… even though we ain't got scratch …
Satisfaction can be found as we recognize the good things already present in our lives. Usually, we’re so busy desiring what we don’t have that we fail to appreciate what we already possess. Sometimes it takes someone else to remind us of just what special gifts we possess.
This can lead into praise and thanksgiving. Once you see your present income and possessions as blessings, you can really consider their best use. Remember, too, that a “blessing” and “happiness” are often synonyms. Individuals who have very little in material wealth but who sense contentment in their life itself are already prosperous in many ways; you may have already learned to delight in “little luxuries,” low-cost and even no-cost splurges that brighten your life or those of your friends and loved ones. Such pleasures allow you to enjoy the splendor of God’s creation. Too much deferred gratification can prevent you from living in “the holy now,” appreciating the moment at hand. Denial of genuine enjoyment can lead into a dour religion or a gloomy existence where you’re blind to the splendor of the lilies of the field.
Lately, I’ve found myself telling my wife, “It’s not a bad life, is it” – despite the latest disasters and confrontations. We look at something that’s gone right. Sit down together. See that the goldfinches have returned to the sunflowers or the red wiggler worms to the compost. The house needs painting, we’re rich in weeds (some of which will flower), we have four cords of firewood seasoning, the lawn’s newly mowed, one daughter just graduated from college, the other’s starting another year of high school. It’s a balancing act, after all.
When one friend asked her grown children to join her in examining the question, “How much is enough,” they decided to establish a small foundation. Its mission is to provide grants that enable individuals to pursue a spiritual action – periods of travel, teaching, study, documentary-making are among the varied pursuits it has supported. While she could have simply handed out the money to those who asked, the decision to work through the foundation, I think, liberates both the donor and the applicant. The transaction is more equal. She’s freed from arbitrary choices, from a fear of slighting or offending people, from establishing an amount. The applicant gains footing by having to draft a proposal, present it to a board, and express how this will benefit not just the applicant but others as well. The process has resulted in a high level of satisfaction, all the way around.
William Blake, in his Proverbs of Hell, poses this question: “You never know what is enough unless you know what is more than enough.” Composer Eve Beglarian, in a recent musical setting of the text, answers with a Bach chorale of thanksgiving and praise, in German.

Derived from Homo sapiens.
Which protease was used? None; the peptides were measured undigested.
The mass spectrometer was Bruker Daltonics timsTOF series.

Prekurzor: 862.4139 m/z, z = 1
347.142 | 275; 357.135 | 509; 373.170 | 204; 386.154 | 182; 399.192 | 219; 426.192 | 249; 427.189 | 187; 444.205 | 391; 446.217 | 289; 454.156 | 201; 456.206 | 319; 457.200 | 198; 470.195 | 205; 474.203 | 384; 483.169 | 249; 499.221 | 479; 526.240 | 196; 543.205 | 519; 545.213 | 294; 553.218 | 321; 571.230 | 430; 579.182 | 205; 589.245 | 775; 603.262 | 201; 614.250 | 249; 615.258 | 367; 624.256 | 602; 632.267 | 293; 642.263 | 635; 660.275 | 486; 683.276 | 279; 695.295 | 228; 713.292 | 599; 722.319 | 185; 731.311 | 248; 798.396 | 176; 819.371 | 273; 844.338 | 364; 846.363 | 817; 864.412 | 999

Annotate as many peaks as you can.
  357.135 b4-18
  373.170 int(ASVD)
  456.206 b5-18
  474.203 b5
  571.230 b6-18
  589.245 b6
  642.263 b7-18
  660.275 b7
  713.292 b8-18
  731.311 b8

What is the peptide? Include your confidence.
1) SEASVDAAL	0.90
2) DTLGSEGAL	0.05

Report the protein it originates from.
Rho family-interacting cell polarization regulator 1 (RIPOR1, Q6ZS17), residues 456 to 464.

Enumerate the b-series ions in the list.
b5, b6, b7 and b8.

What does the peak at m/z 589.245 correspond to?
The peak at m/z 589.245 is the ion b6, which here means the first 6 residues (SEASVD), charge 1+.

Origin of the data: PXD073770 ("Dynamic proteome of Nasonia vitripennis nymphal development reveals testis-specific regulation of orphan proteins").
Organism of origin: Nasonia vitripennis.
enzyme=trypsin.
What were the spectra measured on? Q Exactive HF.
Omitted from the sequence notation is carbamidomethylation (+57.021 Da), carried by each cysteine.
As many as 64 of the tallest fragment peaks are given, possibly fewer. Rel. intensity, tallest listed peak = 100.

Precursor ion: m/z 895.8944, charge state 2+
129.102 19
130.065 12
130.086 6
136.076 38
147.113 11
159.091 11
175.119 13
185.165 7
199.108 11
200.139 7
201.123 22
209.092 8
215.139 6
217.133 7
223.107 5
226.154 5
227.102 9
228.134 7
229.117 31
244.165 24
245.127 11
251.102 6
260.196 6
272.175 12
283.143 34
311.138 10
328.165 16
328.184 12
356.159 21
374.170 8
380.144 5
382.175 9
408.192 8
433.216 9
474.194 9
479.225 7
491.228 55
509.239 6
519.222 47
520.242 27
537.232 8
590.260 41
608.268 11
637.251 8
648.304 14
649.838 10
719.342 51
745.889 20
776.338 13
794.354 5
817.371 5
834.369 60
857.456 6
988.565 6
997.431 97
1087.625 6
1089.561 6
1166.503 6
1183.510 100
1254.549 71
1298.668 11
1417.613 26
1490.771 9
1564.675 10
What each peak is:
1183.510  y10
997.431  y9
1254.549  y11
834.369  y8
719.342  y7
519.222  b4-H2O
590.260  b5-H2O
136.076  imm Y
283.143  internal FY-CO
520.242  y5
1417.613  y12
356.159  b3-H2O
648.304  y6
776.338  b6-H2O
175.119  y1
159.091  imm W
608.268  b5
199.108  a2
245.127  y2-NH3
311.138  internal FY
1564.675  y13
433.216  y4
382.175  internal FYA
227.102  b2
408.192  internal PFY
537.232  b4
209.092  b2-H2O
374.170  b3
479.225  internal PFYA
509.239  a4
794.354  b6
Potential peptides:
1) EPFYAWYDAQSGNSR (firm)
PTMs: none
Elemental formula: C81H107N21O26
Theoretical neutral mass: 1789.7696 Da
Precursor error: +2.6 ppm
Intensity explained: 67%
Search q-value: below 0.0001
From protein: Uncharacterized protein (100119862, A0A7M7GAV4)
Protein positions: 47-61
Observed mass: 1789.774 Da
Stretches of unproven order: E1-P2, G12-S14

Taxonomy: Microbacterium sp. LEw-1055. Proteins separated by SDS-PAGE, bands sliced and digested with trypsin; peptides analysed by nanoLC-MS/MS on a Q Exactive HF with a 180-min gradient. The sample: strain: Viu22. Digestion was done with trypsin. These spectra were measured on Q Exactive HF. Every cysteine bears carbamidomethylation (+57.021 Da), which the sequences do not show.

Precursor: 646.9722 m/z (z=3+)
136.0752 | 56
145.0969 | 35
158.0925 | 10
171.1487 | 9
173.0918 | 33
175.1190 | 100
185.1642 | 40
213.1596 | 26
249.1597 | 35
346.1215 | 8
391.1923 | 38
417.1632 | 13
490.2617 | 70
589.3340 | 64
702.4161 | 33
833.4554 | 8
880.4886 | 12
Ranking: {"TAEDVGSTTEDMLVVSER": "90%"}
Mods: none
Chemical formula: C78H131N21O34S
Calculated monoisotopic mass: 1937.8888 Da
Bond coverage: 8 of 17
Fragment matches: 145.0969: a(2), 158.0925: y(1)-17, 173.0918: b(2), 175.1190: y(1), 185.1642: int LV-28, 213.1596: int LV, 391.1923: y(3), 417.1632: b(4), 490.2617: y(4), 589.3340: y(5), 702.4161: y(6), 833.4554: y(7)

In their workshops, Barbara and Mary sometimes divided participants into three smaller discussion circles, based on individual responses to the query, “Do I have enough money for my needs and desires?” The first circle was for those who felt they didn’t have enough. In the second, those who were satisfied. In the third, those who had more than enough. Once again, shared discussion becomes empowering. You’re not alone in your what are ultimately holy – and holistic – confrontations.
Now ask yourself:
Do I deserve to have enough money in my life?
Let me suggest it’s like asking, “Do I deserve to smell the roses?”
If you don’t feel you deserve blessings – another word for happiness – you have some healing to do. Your work is valuable. You should be compensated accordingly. Children will rarely thank you for all that you’ve done, and may jobs won’t pay what you deserve, no matter how self-effacing you are. Still, you’ve identified values you want to extend to make the world a better place. Why shouldn’t you have resources to do it? You want to help others. You can’t do it alone. There’s no shame in honest wealth.
Some evangelical Christians who have looked intently at money issues find that writing a small “thank you” on every check can be liberating. It expresses gratitude for the exchange that has taken place, and for the very fact of having an income to use. This small touch can become an empowering habit, expressing the concept of stewardship and blessing. We’re not being victimized when we pay our bills. Some even see this as a second time of appreciating the purchase or service. “Oh, yes, I remember dining there,” or, “I’m sure glad we the repairman could come then.”
Others have even transformed the way they pray. Instead of requesting a change, they thank God that it’s already happening in their lives. Rather than asking for a life’s partner, for example, they might express gratitude for the companion who’s already on the way to meet them. Others have spoken of praying for God to provide the gift itself – asking that the $100 appear for a certain donation, for instance, and then unexpectedly opening a dividend check from the insurance company covering the requested amount. Wouldn’t that alter your outlook!
After leading the first series of workshops, I received a note: “My thoughts on money are simple. … As long as I can provide a roof over my head, food on the table, and a new pair of jeans every three years for dress-up, I never give money a thought. If everyone gave more of their love, they wouldn’t have time to think if they should think about money.” Before you dismiss this as superficial or irresponsible, let me add that when it comes to the details of handling money, this woman is one of the savviest and most detail-oriented people I know – and one of the most generous. The more I look at it, the more I see she’s right.